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UK housing boom lifts construction output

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·Business Reporter, Yahoo Finance UK
·3-min read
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UK housing boom
UK housing boom: Housebuilding came in at 61.5 last month, replacing commercial work as the best performing category of construction work. Photo: Eddie Keogh/Reuters

The UK construction sector saw its fastest rise in eight months in February thanks to an accelerated rise in housing activity.

Building companies said the rise in output was also on the back of stronger client confidence as the government's Plan B restrictions were fully lifted in Britain, and due to the start of work on new projects.

According to IHS Markit’s latest construction purchasing manager’s index (PMI), February’s reading came in at 59.1, up from 56.3 the month before.

Any reading above 50 indicates growth. The headline index has now posted above the neutral 50 threshold in each of the last 13 months.

Housebuilding came in at 61.5 last month, replacing commercial work (58.4) as the best performing category of construction work due to more secured contracts in the pipeline of new work, and improved deliveries for some materials.

The recent housing boom has also boosted the share price of property companies such as Redrow (RDW.L), Taylor Wimpey (TW.L), Persimmon (PSN.L) and Barratt Developments ($BDEV.L).

The latest increase in residential work was the strongest since mid-2021.

According to IHS Markit’s latest construction purchasing manager’s index (PMI), February’s reading came in at 59.1, up from 56.3 the month before. Chart: IHS Markit, CIPS
According to IHS Markit’s latest construction purchasing manager’s index (PMI), February’s reading came in at 59.1, up from 56.3 the month before. Chart: IHS Markit, CIPS

Commercial construction also expanded at a quicker pace than in January, with the rate of growth the sharpest since last July.

Meanwhile, civil engineering activity, at 57.5, increased at an accelerated pace that was the strongest since June last year.

IHS also added that new order growth accelerated for the fourth consecutive months in the latest survey period to extend the current sequence of expansion to 21 months. Staffing levels also rose at a sharp pace, the data showed.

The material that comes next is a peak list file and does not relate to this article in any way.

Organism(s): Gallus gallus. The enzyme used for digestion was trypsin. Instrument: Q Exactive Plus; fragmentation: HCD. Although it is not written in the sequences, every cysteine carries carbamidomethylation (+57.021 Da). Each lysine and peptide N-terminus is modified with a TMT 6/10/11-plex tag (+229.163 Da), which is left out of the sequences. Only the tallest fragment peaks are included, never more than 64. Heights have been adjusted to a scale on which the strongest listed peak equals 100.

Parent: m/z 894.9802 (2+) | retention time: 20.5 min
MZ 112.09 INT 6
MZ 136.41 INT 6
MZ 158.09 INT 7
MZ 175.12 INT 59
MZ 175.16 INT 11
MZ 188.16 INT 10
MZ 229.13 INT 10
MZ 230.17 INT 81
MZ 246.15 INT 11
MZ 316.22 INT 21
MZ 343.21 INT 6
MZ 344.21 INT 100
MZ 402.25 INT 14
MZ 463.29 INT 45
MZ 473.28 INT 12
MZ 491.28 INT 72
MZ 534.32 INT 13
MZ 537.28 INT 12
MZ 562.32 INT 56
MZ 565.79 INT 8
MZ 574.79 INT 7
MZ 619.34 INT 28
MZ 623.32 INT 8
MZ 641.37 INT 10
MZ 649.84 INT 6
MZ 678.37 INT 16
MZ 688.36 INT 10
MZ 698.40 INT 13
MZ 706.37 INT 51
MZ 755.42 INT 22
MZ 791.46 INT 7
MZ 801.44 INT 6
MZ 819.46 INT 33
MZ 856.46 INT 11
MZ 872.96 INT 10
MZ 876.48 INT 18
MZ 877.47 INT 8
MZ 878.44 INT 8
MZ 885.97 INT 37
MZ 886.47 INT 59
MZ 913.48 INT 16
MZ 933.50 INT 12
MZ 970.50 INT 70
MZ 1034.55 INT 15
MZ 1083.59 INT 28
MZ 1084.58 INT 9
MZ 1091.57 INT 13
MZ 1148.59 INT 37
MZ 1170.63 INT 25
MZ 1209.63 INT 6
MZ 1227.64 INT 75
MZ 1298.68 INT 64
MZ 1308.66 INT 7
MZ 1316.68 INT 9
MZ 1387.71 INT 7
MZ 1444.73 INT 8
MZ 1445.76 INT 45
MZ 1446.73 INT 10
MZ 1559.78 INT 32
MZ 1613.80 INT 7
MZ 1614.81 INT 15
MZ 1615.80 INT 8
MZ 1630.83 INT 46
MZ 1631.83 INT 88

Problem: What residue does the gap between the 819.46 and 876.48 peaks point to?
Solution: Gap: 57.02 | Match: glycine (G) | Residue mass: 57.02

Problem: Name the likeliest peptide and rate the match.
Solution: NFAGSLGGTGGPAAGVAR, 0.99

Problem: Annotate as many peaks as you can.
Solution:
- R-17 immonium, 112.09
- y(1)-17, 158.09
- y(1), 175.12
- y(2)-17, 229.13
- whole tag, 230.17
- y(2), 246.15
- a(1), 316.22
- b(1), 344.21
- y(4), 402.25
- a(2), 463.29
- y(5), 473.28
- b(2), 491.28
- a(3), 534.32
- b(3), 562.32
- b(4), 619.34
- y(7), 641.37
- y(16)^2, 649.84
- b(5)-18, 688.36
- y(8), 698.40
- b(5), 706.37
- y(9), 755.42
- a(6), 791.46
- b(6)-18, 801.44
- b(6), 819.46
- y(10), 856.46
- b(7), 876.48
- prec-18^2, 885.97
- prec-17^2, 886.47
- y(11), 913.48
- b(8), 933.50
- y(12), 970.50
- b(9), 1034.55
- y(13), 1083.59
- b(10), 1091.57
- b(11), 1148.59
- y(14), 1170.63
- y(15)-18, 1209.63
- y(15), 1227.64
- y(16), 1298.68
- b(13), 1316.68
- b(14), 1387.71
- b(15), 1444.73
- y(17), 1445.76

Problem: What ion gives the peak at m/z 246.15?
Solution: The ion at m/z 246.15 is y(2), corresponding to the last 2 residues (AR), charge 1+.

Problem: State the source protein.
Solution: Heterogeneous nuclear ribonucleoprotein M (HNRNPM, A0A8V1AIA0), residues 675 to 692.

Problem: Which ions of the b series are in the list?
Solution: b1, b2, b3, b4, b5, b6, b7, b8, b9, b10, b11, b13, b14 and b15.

However, construction firms did report widespread supply constraints and rapidly increasing input costs, although the rate of inflation in the latter was the least severe for 11 months.

Ongoing disruption also dampened the year-ahead outlook for activity, with confidence at the lowest since January 2021.

Read more: UK house prices surge past £260,000 for first time despite inflation concerns

Around 36% of the survey panel reported longer delivery times among suppliers in February, while only 4% saw an improvement.

Delays were overwhelmingly linked to driver and material shortages, as well as international shipping delays. However, the number of construction firms reporting longer lead times for deliveries was down from a peak of 77% in mid-2021.

The near-term outlook for construction activity remained positive in February. Just under half of the survey panel (48%) forecast an increase in output during the year ahead, while only 9% predicted a fall.

"UK construction companies achieved a faster expansion in output volumes in February as the economy recovered from the recent wave of COVID-19 infections related to the Omicron variant,” Usamah Bhatti, economist at IHS Markit, said.

Read more: Taylor Wimpey plans £150m share buyback as profits surge

“It appears that the peak of price pressures has passed as the rate of input cost inflation eased for the sixth month in a row to reach the softest since last March. At the same time, reports of supplier delays were considerably lower than those seen in the middle of last year.

Duncan Brock, group director at the Chartered Institute of Procurement & Supply, said: “Curbing inflation will continue to be a big issue for building firms who will be nervous about securing continuing supply and offsetting price rises to improve business margins, especially if costs continue their skyward trajectory."

Watch: Will UK house prices ever fall?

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